From your comment, I get the problem is in step (1). Now 2 things could be happening: (1) you solve the problem using a different strategy than what is shown in the solutions but reach to the same number (which is perfectly OK and you should not worry about it); and (2) you come to a different number which means your strategy is wrong.

Lets assume (2) is what happens because otherwise there isnt any problem here. There are (3) things you can do to improve your strategy math solving skills:

(1) Do exams similar to the McK PST: This will force you to solve similar type of questions;

(2) Get yourself familiar with all major financial terms and how they relate: this could be one of the sources of your problem since you said you dont know why certain numbers were being multiplied which could mean you dont know the relationship between certain numbers;

(3) Focus on heavy quant. cases in your preparation: As you said you have a couple of months left so by focusing on areas that you feel weak you will bring that area up with time.

Hope this helps!

Nuno you basically hit the nail on the head! That's exactly what is frustrating me. Not the math calculations but "how did they even use this method/strategy?" I'll start brushing up my basics and see how far I get. — Moji on Sep 03, 2017

Verena replied on Sep 03, 2017
Practicing for McKinsey and Bain interviews in September

Hi Moji,

Congrats to the McKinsey interviews! I just wanted to tell you that I, even though I have a very quantitative background, also struggled with the maths. What helped me is the extensive practice of the basic math skills with tricks that I saw on the tecmath youtube channel. Then you can use mental math apps or the math section here on preplounge to get better. Once you are more confident with the basics, I found, it is easier to apply it naturally in a business setting.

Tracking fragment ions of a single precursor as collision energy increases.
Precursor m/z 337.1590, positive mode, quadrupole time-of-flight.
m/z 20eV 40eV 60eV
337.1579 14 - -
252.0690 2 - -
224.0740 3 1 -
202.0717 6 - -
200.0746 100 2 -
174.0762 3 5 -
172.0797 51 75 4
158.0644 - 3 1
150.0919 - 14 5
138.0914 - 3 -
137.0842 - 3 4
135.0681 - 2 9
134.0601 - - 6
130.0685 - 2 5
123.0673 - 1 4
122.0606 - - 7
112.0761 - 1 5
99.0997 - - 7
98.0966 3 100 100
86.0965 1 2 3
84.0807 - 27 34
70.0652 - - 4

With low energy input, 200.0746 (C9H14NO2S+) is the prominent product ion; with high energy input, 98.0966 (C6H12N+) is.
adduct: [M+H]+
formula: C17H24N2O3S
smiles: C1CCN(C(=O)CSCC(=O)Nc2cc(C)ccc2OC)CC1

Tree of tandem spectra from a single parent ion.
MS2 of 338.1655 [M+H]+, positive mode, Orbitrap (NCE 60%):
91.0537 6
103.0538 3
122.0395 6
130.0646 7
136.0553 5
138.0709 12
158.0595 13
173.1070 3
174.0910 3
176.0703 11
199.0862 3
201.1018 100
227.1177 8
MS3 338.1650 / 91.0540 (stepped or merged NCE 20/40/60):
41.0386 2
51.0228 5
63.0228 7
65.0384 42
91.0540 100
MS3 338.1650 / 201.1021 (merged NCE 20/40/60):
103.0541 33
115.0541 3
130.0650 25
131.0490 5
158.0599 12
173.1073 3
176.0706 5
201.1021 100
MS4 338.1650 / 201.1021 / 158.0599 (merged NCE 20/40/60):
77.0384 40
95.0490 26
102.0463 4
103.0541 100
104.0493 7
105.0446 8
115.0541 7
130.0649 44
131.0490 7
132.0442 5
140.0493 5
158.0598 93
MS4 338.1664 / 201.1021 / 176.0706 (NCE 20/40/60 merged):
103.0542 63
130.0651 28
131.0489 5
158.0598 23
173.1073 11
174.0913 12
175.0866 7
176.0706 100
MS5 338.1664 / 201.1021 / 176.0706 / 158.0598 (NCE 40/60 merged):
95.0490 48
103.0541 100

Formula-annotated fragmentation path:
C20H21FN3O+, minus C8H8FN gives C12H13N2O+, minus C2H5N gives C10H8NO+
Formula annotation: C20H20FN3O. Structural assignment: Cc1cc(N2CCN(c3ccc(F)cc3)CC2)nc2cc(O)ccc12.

Good luck, and I am sure you'll do well with enough practice!


Thanks so much Verena! I'll definitely give it another stab. Hope you got through your interviews :) — Moji on Sep 03, 2017

replied on Sep 11, 2017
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Hi Moji,


Here is how you can improve your math skills. It requires some time so I would try to reschedule your interview and prepare accordingly:

1) Fast math - train, train, and train again

  • Learn how to multiply double digit numbers (google fast math tips)
  • Learn the division table up to 1/11 (i.e. 5/6 = 83.3)
  • Learn how to work with zeros (Hint: 4000000 = 4*10ˆ6)
  • Use math tools (Mimir math for iOS), Math tool on Viktor Cheng website to practice

2) Critical Reasoning

  • GMAT test CR and IR parts (Official guide and Manhattan prep)
  • Mckinsey practice tests
  • PST like tests from the web

3) Working with tables and graphs and deriving conclusions

  • Study "Say it with Charts" book
  • Check all available MBB presentations and publications. Practice to derive conclusions and check yourself with the actual ones from the article/presentation
  • GMAT IR part (Official guide and Manhattan prep)
  • Learn basic statistics (Any GMAT or MBA prep guides)

4) Case math

  • Practice common market sizing topics (Airport passenger flow, real estate volumes, subway passenger flows, car usage, etc.). You should become comfortable with making assumptions
  • Learn key financial topics (P&L and balance sheet and how to analyze them, Basic Valuation principles via NPV and comps) and case tips (e.g. Rule of 72, Perpetuity)

Good luck with your interviews!